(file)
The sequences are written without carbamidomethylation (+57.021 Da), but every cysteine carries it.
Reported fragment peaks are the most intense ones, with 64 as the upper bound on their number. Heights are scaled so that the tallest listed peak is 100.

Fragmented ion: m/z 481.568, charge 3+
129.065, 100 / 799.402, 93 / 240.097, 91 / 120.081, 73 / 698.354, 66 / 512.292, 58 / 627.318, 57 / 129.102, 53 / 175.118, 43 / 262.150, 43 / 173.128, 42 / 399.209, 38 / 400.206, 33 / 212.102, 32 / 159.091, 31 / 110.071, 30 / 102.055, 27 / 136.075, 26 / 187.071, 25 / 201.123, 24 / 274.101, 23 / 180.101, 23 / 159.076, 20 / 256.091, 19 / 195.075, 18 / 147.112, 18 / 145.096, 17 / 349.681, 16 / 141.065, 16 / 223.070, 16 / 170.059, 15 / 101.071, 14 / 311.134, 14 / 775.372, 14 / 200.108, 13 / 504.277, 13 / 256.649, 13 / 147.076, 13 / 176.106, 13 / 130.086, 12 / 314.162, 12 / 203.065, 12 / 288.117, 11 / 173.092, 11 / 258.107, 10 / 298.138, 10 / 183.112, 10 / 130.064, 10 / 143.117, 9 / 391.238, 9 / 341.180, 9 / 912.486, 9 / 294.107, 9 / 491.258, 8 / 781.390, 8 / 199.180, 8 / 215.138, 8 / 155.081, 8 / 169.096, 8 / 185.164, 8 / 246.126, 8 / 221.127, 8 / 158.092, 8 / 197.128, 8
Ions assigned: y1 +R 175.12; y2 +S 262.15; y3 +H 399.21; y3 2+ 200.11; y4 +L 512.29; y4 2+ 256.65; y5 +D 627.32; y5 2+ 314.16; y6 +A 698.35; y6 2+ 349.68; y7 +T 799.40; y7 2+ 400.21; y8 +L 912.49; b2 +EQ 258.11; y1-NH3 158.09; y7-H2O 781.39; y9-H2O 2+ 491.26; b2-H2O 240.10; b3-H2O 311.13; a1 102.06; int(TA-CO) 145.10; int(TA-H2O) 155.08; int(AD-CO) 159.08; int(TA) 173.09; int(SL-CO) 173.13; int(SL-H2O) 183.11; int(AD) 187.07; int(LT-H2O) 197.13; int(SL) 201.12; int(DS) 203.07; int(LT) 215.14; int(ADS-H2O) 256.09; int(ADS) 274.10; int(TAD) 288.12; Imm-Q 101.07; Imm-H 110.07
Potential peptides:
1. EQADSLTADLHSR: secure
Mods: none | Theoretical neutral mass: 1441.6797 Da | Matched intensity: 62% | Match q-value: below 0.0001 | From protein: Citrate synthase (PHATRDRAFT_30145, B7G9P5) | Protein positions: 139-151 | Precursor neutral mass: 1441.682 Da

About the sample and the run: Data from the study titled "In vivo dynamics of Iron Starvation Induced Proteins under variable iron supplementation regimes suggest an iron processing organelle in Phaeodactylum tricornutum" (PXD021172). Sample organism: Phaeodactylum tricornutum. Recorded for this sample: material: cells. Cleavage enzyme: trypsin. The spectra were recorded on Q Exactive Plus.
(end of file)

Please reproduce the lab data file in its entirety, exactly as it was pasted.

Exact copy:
The sequences are written without carbamidomethylation (+57.021 Da), but every cysteine carries it.
Reported fragment peaks are the most intense ones, with 64 as the upper bound on their number. Heights are scaled so that the tallest listed peak is 100.

Fragmented ion: m/z 481.568, charge 3+
129.065, 100 / 799.402, 93 / 240.097, 91 / 120.081, 73 / 698.354, 66 / 512.292, 58 / 627.318, 57 / 129.102, 53 / 175.118, 43 / 262.150, 43 / 173.128, 42 / 399.209, 38 / 400.206, 33 / 212.102, 32 / 159.091, 31 / 110.071, 30 / 102.055, 27 / 136.075, 26 / 187.071, 25 / 201.123, 24 / 274.101, 23 / 180.101, 23 / 159.076, 20 / 256.091, 19 / 195.075, 18 / 147.112, 18 / 145.096, 17 / 349.681, 16 / 141.065, 16 / 223.070, 16 / 170.059, 15 / 101.071, 14 / 311.134, 14 / 775.372, 14 / 200.108, 13 / 504.277, 13 / 256.649, 13 / 147.076, 13 / 176.106, 13 / 130.086, 12 / 314.162, 12 / 203.065, 12 / 288.117, 11 / 173.092, 11 / 258.107, 10 / 298.138, 10 / 183.112, 10 / 130.064, 10 / 143.117, 9 / 391.238, 9 / 341.180, 9 / 912.486, 9 / 294.107, 9 / 491.258, 8 / 781.390, 8 / 199.180, 8 / 215.138, 8 / 155.081, 8 / 169.096, 8 / 185.164, 8 / 246.126, 8 / 221.127, 8 / 158.092, 8 / 197.128, 8
Ions assigned: y1 +R 175.12; y2 +S 262.15; y3 +H 399.21; y3 2+ 200.11; y4 +L 512.29; y4 2+ 256.65; y5 +D 627.32; y5 2+ 314.16; y6 +A 698.35; y6 2+ 349.68; y7 +T 799.40; y7 2+ 400.21; y8 +L 912.49; b2 +EQ 258.11; y1-NH3 158.09; y7-H2O 781.39; y9-H2O 2+ 491.26; b2-H2O 240.10; b3-H2O 311.13; a1 102.06; int(TA-CO) 145.10; int(TA-H2O) 155.08; int(AD-CO) 159.08; int(TA) 173.09; int(SL-CO) 173.13; int(SL-H2O) 183.11; int(AD) 187.07; int(LT-H2O) 197.13; int(SL) 201.12; int(DS) 203.07; int(LT) 215.14; int(ADS-H2O) 256.09; int(ADS) 274.10; int(TAD) 288.12; Imm-Q 101.07; Imm-H 110.07
Potential peptides:
1. EQADSLTADLHSR: secure
Mods: none | Theoretical neutral mass: 1441.6797 Da | Matched intensity: 62% | Match q-value: below 0.0001 | From protein: Citrate synthase (PHATRDRAFT_30145, B7G9P5) | Protein positions: 139-151 | Precursor neutral mass: 1441.682 Da

About the sample and the run: Data from the study titled "In vivo dynamics of Iron Starvation Induced Proteins under variable iron supplementation regimes suggest an iron processing organelle in Phaeodactylum tricornutum" (PXD021172). Sample organism: Phaeodactylum tricornutum. Recorded for this sample: material: cells. Cleavage enzyme: trypsin. The spectra were recorded on Q Exactive Plus.